The Battle Of Midway, which took place 75 years ago, is rightly regarded as having turned the tide in the Pacific War, ensuring that the Japanese could never score a knockout blow against the American Pacific Fleet and force a negotiated peace. The Action took place when an American force of three aircraft carrier battle groups ambushed a Japanese fleet built around four carriers that were supporting an invasion of Midway Island, a military base in the middle of the Pacific.

Through raw courage and no little luck, the American fleet won the day, sinking all four Japanese carriers against the loss of one of their own.

The loss of pilots was horrendous. But Midway had become a decisive, war changing naval battle that ranks next to the Battle of Salamis and the fight against the Spanish Armada. It may be useful to how the technology of the time shaped the battle.

Midway was a fight between two fleets hundreds of miles away

Up until World War Ii, naval combat consisted of two fleets fighting within sight of one another. From galleys smashing into one another to wooden battleships pouring broadsides against one another to dreadnaughts lobbing shells over miles, the two opposing fleets fought by the line of sight.

World War II was different. In the Pacific, starting with Pearl Harbor, Naval fleets made their fury known from hundreds of miles away, sending waves of aircraft, dive bombers, torpedo bombers, and fighter craft to strike at targets no one on the attacking ships could see.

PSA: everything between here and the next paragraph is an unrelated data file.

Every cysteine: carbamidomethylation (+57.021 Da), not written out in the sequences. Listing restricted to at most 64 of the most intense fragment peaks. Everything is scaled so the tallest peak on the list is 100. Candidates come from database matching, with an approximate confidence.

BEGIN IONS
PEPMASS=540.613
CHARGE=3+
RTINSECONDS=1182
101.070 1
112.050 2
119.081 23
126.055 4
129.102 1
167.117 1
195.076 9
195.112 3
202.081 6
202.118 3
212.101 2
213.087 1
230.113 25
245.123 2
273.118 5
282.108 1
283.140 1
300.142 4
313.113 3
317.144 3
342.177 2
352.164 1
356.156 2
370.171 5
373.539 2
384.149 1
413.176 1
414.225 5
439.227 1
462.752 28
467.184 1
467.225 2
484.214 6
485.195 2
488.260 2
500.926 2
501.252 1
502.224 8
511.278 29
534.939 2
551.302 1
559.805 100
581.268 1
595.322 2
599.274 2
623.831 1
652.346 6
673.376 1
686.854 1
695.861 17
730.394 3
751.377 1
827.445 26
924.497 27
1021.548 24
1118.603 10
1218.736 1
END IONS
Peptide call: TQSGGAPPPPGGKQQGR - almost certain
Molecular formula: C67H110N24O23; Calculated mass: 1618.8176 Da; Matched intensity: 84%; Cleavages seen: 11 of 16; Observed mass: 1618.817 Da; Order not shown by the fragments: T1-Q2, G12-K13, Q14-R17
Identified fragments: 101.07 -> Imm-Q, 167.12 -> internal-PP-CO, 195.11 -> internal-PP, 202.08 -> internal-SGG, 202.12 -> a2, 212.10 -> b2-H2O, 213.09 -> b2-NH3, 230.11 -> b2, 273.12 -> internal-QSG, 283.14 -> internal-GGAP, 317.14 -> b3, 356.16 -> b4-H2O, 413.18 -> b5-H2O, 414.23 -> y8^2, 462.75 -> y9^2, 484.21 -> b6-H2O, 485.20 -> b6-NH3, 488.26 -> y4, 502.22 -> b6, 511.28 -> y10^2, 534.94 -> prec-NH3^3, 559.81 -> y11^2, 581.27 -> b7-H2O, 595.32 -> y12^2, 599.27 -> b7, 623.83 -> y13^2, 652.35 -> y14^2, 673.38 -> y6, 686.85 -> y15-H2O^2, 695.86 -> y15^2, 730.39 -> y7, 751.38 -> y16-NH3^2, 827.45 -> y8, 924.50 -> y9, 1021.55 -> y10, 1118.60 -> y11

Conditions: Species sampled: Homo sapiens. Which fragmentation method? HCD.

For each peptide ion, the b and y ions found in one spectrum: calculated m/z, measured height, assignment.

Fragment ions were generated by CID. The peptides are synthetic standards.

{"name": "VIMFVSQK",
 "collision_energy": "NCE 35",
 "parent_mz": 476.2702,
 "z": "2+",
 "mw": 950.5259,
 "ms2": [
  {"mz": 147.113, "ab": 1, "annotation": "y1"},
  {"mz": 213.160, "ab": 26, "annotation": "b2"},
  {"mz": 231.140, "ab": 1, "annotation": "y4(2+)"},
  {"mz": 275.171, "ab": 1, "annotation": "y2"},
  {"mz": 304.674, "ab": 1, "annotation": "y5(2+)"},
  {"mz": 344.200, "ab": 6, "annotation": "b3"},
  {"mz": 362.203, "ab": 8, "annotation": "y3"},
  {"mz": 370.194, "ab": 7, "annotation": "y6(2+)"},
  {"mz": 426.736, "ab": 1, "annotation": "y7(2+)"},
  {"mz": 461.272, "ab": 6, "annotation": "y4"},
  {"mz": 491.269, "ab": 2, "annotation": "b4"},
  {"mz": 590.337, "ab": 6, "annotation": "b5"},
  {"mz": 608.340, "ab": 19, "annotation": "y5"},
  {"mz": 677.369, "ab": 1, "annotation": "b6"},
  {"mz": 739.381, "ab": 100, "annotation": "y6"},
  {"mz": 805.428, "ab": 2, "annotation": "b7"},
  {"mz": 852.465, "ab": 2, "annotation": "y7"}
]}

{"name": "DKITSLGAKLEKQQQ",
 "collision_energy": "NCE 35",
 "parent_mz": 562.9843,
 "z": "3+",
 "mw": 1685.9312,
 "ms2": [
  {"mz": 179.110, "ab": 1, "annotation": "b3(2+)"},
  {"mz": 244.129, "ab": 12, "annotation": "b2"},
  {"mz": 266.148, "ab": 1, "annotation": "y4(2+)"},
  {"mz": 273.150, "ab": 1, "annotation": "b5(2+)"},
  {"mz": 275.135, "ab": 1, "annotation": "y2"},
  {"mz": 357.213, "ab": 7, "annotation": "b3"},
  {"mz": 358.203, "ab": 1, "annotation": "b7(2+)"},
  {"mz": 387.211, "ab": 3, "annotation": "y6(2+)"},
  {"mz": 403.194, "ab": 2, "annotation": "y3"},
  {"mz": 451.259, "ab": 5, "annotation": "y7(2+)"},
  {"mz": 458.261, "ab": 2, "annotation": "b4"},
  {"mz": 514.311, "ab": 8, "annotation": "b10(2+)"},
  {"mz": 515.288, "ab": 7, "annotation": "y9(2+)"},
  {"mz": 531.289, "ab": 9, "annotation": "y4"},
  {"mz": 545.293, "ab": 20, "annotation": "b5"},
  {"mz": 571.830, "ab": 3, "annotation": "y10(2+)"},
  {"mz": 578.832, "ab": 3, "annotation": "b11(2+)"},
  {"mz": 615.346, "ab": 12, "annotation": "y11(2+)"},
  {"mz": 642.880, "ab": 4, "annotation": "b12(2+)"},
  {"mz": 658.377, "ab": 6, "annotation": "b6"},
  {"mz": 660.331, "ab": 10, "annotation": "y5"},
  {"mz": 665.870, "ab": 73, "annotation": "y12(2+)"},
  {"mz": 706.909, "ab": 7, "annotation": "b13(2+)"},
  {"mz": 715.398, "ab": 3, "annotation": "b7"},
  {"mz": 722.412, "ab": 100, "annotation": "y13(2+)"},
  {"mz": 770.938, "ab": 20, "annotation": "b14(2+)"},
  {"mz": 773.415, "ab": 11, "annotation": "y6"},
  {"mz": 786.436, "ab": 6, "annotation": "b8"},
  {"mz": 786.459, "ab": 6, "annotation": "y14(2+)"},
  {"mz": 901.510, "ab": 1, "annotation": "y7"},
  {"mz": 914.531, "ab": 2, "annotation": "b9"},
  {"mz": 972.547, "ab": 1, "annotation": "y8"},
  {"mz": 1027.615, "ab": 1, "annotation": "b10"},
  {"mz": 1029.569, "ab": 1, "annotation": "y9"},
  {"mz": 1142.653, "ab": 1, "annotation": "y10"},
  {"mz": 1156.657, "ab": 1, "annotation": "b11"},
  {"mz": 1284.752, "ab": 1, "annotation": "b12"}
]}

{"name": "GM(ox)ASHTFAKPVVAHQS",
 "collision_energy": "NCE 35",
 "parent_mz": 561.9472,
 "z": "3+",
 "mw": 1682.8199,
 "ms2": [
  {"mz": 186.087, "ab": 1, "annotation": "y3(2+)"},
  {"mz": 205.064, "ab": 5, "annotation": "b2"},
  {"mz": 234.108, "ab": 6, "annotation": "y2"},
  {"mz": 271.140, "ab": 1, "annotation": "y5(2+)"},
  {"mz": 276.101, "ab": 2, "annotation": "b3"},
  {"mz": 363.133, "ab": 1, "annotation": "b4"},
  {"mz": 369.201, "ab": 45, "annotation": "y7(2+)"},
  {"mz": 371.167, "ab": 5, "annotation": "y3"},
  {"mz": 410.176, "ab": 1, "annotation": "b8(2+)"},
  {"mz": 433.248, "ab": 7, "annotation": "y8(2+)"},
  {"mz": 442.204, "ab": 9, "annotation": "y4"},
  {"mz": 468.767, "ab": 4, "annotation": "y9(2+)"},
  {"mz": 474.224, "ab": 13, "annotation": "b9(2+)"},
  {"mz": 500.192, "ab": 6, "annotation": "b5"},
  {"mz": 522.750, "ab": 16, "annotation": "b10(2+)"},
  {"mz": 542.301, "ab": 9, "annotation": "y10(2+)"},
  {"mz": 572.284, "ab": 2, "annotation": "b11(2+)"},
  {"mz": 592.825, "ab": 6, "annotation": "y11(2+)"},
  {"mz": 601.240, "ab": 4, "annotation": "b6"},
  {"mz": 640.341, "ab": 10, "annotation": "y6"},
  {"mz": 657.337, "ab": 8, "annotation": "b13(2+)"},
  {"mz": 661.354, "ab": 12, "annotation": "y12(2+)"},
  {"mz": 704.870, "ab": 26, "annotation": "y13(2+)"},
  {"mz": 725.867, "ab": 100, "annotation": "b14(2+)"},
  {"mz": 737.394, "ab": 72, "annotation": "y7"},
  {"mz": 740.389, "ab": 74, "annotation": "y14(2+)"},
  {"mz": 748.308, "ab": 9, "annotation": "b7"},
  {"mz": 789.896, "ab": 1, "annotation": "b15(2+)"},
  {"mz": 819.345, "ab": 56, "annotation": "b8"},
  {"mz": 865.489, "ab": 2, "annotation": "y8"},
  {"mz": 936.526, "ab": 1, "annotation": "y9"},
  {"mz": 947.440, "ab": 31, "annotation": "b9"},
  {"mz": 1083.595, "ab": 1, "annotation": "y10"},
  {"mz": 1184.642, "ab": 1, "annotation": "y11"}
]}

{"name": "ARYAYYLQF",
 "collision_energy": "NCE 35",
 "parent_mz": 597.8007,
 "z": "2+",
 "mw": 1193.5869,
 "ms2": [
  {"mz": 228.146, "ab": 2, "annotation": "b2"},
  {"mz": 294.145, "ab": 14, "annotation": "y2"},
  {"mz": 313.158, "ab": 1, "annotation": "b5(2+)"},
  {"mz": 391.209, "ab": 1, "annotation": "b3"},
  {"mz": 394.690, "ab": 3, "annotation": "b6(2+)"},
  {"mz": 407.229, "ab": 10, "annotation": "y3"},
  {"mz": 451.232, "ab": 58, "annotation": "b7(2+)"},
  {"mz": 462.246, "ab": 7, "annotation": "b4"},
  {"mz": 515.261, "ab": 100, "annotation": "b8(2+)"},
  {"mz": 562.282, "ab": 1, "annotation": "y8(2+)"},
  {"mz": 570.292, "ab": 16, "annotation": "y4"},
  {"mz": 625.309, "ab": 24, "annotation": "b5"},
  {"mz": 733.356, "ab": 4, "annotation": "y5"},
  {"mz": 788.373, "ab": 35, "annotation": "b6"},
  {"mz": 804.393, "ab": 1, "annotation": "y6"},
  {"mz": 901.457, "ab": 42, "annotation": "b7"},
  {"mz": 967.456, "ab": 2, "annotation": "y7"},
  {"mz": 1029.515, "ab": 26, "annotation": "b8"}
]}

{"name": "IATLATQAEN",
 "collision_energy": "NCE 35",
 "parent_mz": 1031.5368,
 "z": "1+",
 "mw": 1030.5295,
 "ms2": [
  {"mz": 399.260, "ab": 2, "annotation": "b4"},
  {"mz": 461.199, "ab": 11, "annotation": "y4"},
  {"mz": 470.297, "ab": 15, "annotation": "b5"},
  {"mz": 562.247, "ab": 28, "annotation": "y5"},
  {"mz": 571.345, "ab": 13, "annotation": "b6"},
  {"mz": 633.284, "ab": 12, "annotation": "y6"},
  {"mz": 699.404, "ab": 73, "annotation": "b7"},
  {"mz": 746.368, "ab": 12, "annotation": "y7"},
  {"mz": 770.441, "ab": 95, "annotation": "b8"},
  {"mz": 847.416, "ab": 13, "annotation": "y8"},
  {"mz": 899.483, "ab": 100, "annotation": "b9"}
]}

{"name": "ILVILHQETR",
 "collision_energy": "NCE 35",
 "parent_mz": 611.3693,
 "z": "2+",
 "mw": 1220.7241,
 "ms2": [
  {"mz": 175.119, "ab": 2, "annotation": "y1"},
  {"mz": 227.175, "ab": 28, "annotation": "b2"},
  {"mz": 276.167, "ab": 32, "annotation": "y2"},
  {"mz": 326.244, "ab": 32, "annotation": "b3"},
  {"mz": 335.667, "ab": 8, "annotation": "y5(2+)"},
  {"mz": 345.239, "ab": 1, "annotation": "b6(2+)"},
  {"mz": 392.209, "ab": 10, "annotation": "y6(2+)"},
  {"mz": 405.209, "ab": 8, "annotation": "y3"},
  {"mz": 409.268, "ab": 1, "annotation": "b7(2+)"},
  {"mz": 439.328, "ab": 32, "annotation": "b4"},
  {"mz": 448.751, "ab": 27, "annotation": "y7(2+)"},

The Battle of the Coral Sea was the first carrier battle in which two fleets fought without being in visual contact with one another.

The problem with fighting the enemy at sea is finding him

Midway was fought long before satellite reconnaissance, long-range radar, or GPS. The way that the two opposing fleets tried to find one another was to send long-range reconnaissance aircraft along a wide-ranging search area to hunt for the other fleet by visual contact.

Once the enemy fleet was located, the position, heading, and speed was radioed back, and then the combat aircraft were launched.

Communications and navigation snafus made coordinating attacks a dicey operation. American torpedo bombers attempted attack runs on the Japanese fleet without fighter escort and were slaughtered as a result.

But these attacks placed the Japanese air cover out of position to oppose the belated arrival of American dive bombers who caught the Japanese carriers just as planes were being reloaded with bombs. Three carriers were set ablaze within minutes.

While the fourth Japanese carrier and the American carrier USS Yorktown were sunk later, those few minutes were decisive. The Japanese fleet never recovered and, by the following year, American production capacity achieved overwhelming naval superiority in the Pacific. After Midway, Japan ultimate defeat was only a matter of time and will.